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  • da du. dadu.dadu.dadu.dadu.dadu.dadu...

    ...my best effort at jaws when the shark is hungry.

    be interesting to get a look into the world of scores/background music in movies.

    what moment in the story cymbals begin. or the music stops. etc.

    be interesting comparing music to the story. what instruments and whatnot come in here and there. and when. and why?

    do ideas for music begin once the script is taken on? or is it once the film is shot?

    if it sometimes begins with the script, it would be interesting to know how musically minded people read a script. where the notes are in a script. what a scene should "sound like," etc.

    we're in the music business, in a way. they're in the writing business, in a way.

    seems like to a knucklehead like me, anyway.

    da da da dum. da da da dumb. etc.
    AnconRanger
    Member
    Last edited by AnconRanger; 05-29-2005, 04:56 PM.

  • #2
    Re: da du. dadu.dadu.dadu.dadu.dadu.dadu...

    Just watched the DVD of DePalma's SISTERS and Bernard Herrmann asked to read the script before he would agree even to meet with DePalma. I don't know the reason for this, but DePalma tells story about their first meeting with Herrmann where he had ideas before they even screened the film for him. I'd bet he was working off the script (in his mind) before he saw the film.

    - Bill
    Free Script Tips:
    http://www.scriptsecrets.net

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    • #3
      Re: da du. dadu.dadu.dadu.dadu.dadu.dadu...

      It wasn't easy to get Bernard Herrman to compose the music for "Taxi Driver," but I begged and pleaded until he eventually agreed, because he was my first and only choice. You get to know what you like if you see enough films, and I thought his music would create the perfect atmosphere for "Taxi Driver." I know I was right-Travis Bickle was the kind of person who didn't listen to anything besides the voices in his own head, and I was convinced that the only person who could capture this state of mind was Bernard Herrman. As was the case with so many of the brilliant films he scored-"Citizen Kane," "Psycho," "Marnie"-his music became integral to the experience of the movie.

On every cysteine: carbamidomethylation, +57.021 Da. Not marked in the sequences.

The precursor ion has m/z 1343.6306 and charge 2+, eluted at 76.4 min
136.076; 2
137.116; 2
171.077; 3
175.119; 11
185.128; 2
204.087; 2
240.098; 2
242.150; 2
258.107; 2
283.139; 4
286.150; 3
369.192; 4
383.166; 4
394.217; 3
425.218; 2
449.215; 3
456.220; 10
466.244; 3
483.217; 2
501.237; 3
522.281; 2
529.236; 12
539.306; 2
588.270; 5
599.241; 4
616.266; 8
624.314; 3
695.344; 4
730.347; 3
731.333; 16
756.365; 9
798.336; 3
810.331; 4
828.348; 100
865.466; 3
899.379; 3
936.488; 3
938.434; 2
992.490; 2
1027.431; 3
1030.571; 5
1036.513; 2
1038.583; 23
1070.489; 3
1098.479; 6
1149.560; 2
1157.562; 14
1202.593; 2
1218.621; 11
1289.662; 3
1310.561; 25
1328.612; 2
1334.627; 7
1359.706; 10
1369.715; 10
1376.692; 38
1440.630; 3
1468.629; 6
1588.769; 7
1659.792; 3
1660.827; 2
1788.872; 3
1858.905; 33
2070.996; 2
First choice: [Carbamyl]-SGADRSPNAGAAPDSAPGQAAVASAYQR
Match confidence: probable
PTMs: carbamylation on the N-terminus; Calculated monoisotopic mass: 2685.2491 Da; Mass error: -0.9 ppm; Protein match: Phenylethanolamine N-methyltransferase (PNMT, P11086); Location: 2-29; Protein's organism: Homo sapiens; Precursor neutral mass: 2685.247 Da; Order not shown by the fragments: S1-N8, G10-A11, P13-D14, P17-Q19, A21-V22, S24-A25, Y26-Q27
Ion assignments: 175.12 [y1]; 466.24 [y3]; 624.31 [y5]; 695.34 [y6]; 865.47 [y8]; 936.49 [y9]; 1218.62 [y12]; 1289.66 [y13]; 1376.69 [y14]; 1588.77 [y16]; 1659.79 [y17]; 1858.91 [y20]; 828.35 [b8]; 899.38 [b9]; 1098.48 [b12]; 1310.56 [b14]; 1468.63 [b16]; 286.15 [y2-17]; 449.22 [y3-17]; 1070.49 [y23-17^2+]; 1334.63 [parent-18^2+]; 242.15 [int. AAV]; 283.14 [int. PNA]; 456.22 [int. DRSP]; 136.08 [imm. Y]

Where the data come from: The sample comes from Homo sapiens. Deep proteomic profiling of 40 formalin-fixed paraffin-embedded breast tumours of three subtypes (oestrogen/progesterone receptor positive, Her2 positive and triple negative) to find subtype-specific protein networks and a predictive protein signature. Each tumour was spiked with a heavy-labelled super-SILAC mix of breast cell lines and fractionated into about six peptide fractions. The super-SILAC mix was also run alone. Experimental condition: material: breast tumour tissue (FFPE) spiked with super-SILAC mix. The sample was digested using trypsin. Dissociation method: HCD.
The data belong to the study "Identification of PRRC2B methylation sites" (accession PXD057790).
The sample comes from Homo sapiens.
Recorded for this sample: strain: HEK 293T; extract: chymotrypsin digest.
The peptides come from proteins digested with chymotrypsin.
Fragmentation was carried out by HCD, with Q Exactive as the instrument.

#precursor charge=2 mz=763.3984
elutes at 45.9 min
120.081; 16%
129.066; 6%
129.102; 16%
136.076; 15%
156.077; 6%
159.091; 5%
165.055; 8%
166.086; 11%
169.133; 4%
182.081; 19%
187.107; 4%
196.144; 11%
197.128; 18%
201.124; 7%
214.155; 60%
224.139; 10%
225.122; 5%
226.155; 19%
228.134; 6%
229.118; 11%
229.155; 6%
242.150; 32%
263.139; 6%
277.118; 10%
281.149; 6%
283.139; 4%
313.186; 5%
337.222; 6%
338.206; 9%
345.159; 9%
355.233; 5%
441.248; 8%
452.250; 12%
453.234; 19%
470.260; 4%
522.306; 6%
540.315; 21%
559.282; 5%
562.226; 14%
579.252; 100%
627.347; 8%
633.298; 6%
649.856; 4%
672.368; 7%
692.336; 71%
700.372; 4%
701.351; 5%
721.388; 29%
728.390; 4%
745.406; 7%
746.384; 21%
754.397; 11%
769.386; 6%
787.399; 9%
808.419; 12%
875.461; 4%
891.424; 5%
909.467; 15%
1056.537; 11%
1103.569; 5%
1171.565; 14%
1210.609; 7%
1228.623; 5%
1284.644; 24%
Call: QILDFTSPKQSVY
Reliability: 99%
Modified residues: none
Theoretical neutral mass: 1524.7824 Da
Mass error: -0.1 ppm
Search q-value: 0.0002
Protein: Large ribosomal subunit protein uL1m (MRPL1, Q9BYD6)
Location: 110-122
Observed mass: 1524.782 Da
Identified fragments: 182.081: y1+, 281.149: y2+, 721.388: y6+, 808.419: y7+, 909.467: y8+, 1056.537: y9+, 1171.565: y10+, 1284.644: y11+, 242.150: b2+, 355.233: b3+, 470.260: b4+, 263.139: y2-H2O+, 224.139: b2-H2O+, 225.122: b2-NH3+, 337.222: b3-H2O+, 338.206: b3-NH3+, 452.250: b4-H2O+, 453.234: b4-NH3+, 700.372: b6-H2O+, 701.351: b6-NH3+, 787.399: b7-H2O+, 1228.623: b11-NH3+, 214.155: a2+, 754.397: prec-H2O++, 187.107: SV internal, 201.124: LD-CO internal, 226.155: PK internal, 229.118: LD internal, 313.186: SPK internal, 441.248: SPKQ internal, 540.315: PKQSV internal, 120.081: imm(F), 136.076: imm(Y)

I remember the first time I called Herrman from Amsterdam about doing the picture. He said it was impossible, he was very busy, and then asked what it was called. I told him and he said, "Oh no, I don't do things about cab drivers. No, no, no." I said,"Well, maybe we can meet and talk about it." He said,"No, I can't. What's it about?" So I described it and he said,"No, no, no, I can't. Who's in it? So I told him and he said,"No, no, no. Well, I suppose we could have a quick talk." When we met in London, he had read the script and agreed to do the film. He said, "I liked when he poured peach brandy on the cornflakes. I'll do it."

      "I hear brass," he said in a call from London a few months later. For the exercise scenes in particular, he wanted to create the impression of strength, so they were scored with brass and percussion. They gave the impression of solidity, the unstoppable aspect of Travis's character. Herrman understood the film perfectly-the sense of Travis being haunted and obsessed, the inevitable feeling that his obsessions will lead to slaughter, and the realization that the massacre at the end was not the end of Travis's violence.

      We discussed the score in detail for two months, and he actually came from London to observe some of the shooting in New York, during the long, hot summer of 1975. I could see that he was not in the best health at the time, but of course I realise now that he was dying as he composed the music for "Taxi Driver."

      He recorded the score in Caliifornia, and on the first day of recording all the musicians came and greeted him, because it was the first time he had been back to California for years. He was a legend, of course. It was a very moving experience to watch him plow his way through the recording process, pushing himself and everyone else to give their very best.

      In one of the last exchanges we ever had, I told him I needed a little sting for the shot at the end of the picture when Travis suddenly looks back in the mirror-the sure sign that he was still a ticking time bomb. He recorded it on the glockenspiel, and when I listened to the playback I thought it wasn't quite right. "Run it backwards," he said. As usual, he was right.

      He finished recording every last note of music on December 23. He went back to his hotel to have dinner with his wife, and died in his sleep that night.

      Working with Bernard Herrman was one of the most satisfying experiences that I've ever had in pictures. The day after he died the press called me and asked for a comment, and I still feel the same way that I did then: There was no one who could even come near him.

      -Martin Scorsese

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      • #4
        Re: da du. dadu.dadu.dadu.dadu.dadu.dadu...

        good stuff, bill.

        be interesting to learn what written words or images/conflicts pull notes and certain sounds, instruments, etc., from those who hear music when reading a story.

        surely two people would "hear" different things, but i'd bet a lot of the time the notes strike from the same place in the writing.

        if the writing is working like it should be.

        but maybe not. don't know anything about it.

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